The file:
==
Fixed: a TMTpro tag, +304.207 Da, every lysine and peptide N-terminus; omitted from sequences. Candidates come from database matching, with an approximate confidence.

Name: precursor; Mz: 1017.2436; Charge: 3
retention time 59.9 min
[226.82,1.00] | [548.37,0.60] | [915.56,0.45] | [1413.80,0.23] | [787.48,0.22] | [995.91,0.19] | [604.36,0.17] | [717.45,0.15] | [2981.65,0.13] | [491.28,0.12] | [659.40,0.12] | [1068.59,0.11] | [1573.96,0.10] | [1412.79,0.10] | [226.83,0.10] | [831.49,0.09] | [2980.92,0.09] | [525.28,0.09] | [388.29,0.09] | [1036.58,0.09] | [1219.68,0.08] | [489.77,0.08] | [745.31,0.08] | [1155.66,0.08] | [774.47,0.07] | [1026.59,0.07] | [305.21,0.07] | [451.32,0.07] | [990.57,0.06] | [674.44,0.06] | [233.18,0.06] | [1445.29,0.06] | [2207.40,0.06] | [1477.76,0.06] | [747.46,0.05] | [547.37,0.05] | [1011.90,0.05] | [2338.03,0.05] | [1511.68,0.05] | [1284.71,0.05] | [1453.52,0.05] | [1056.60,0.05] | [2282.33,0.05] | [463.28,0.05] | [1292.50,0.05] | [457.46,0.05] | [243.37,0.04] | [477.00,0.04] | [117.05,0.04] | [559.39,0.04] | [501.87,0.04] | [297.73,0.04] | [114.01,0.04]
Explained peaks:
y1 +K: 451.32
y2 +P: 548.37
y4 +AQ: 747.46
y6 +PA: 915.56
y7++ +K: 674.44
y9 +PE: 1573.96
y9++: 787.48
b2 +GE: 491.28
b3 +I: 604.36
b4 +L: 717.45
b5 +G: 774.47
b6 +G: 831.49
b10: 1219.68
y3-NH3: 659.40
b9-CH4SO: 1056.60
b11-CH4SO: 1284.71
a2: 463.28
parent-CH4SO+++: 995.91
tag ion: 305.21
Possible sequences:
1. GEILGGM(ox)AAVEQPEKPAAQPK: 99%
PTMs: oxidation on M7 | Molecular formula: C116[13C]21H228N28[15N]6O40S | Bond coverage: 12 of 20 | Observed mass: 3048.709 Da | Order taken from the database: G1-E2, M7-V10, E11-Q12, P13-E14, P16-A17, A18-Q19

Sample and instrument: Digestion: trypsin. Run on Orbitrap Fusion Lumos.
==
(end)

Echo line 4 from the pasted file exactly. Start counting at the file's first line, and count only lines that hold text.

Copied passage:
[226.82,1.00] | [548.37,0.60] | [915.56,0.45] | [1413.80,0.23] | [787.48,0.22] | [995.91,0.19] | [604.36,0.17] | [717.45,0.15] | [2981.65,0.13] | [491.28,0.12] | [659.40,0.12] | [1068.59,0.11] | [1573.96,0.10] | [1412.79,0.10] | [226.83,0.10] | [831.49,0.09] | [2980.92,0.09] | [525.28,0.09] | [388.29,0.09] | [1036.58,0.09] | [1219.68,0.08] | [489.77,0.08] | [745.31,0.08] | [1155.66,0.08] | [774.47,0.07] | [1026.59,0.07] | [305.21,0.07] | [451.32,0.07] | [990.57,0.06] | [674.44,0.06] | [233.18,0.06] | [1445.29,0.06] | [2207.40,0.06] | [1477.76,0.06] | [747.46,0.05] | [547.37,0.05] | [1011.90,0.05] | [2338.03,0.05] | [1511.68,0.05] | [1284.71,0.05] | [1453.52,0.05] | [1056.60,0.05] | [2282.33,0.05] | [463.28,0.05] | [1292.50,0.05] | [457.46,0.05] | [243.37,0.04] | [477.00,0.04] | [117.05,0.04] | [559.39,0.04] | [501.87,0.04] | [297.73,0.04] | [114.01,0.04]